The video below has meteorologist Paul Douglas talking about the big storm we had in the Twin Cities a few days ago (from his excellent series of climate change and weather related videos). The storm actually followed on a number of days with a fair amount of rain, and up here in the northern part of the Twin Cities, we had a pretty bad blow with high wind gusts and lots of rain the day before. But on the 21st, a storm swept mainly through the Western Suburbs and Minneapolis, but actually a much wider area than that. I drove down to pick up Julia near Roseville yesterday, a couple of days after the storm went through, and had to change directions four times because of roads being closed, three of those due to the storm (one had to do with a stuck semi, I think unrelated). At present over 10,000 Twin Cities people are without power, and we are having a heat wave. At least one major grocery store in the Western Suburbs (probably several but I only have direct knowledge of one) had to throw out huge quantities of food that they could not refrigerate. Many areas of the city of Minneapolis were left essentially un-navigable, due to down trees and power lines. As Paul points out in his video this was roughly like a 20+ mile wide F0 tornado passing through the area. That's a great analogy for Twin Cities people because we have tornadoes here. As a person from the East Coast, I might also say it was roughly like a somewhat diminutive Category I hurricane going through (though the hurricane would have lasted an hour or more rather than 20 minutes or more at that intensity).
Anyway, have a look at the video, which is produced by Weather Nation's Paul Douglas:
Welcome to the new normal.
Photo from the Pioneer Press.
Aw, man, the same thing happened to my parents' car back in '81. Tornado, that time. Also in Minneapolis. Of course, that tornado back in the day lightly smashed one street. This storm appears to have lightly smashed an entire city.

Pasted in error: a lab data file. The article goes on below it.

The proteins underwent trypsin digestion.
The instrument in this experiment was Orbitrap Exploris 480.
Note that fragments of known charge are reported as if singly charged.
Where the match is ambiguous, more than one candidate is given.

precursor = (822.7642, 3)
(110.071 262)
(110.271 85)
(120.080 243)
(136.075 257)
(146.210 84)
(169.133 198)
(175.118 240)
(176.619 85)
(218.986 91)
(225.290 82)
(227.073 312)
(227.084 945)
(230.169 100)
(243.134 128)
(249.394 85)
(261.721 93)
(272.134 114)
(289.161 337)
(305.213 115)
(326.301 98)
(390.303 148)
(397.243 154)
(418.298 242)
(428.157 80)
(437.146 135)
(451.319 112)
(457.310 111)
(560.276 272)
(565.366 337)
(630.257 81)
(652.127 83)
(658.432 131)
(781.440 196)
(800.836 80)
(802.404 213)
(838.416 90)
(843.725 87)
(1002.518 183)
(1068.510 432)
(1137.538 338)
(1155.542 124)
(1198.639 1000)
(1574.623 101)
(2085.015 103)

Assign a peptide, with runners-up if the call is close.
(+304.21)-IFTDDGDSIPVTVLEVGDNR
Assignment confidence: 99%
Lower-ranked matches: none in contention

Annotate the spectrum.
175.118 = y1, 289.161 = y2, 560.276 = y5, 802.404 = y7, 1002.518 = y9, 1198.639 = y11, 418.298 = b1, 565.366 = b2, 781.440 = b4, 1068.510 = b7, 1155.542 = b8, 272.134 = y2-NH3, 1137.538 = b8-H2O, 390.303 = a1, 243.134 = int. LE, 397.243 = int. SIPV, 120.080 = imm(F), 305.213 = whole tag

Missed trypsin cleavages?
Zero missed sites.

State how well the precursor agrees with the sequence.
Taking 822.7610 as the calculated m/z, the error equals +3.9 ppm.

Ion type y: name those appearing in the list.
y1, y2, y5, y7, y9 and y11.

The national power outage graph was especially freaky. "Nice" to know it's not just perception, there actually have been way more power failures due to severe weather over the last decade.
Toward the end of the video the guy mentions the large increase (x10 from 2000 to 2008) in weather-related power grid disruptions. That's something we have all too much experience with in New Hampshire: there have been five major incidents in the last five years (ice storm, winter gale, snow in October, and two tropical storms), including at least three where more than 40% of the state's electric customers lost power. As in the Twin Cities, trees are a major culprit.
Given the cost to repair these outages, and given that as GCC increases so will the occurrence of "freak" storms, I wonder when it will become more economical to bury the power grid underground where it will be far less susceptible to weather related interruptions.
The City of Minneapolis is seriously considering burying its power grid.
We could also solve this problem by cutting down almost every tree in the city. After all, what are trees good for? All they do is drop leaves, ON PURPOSE, everywhere, and sap... awful sticky sap! Who needs that!!!! We should just cut down all the trees.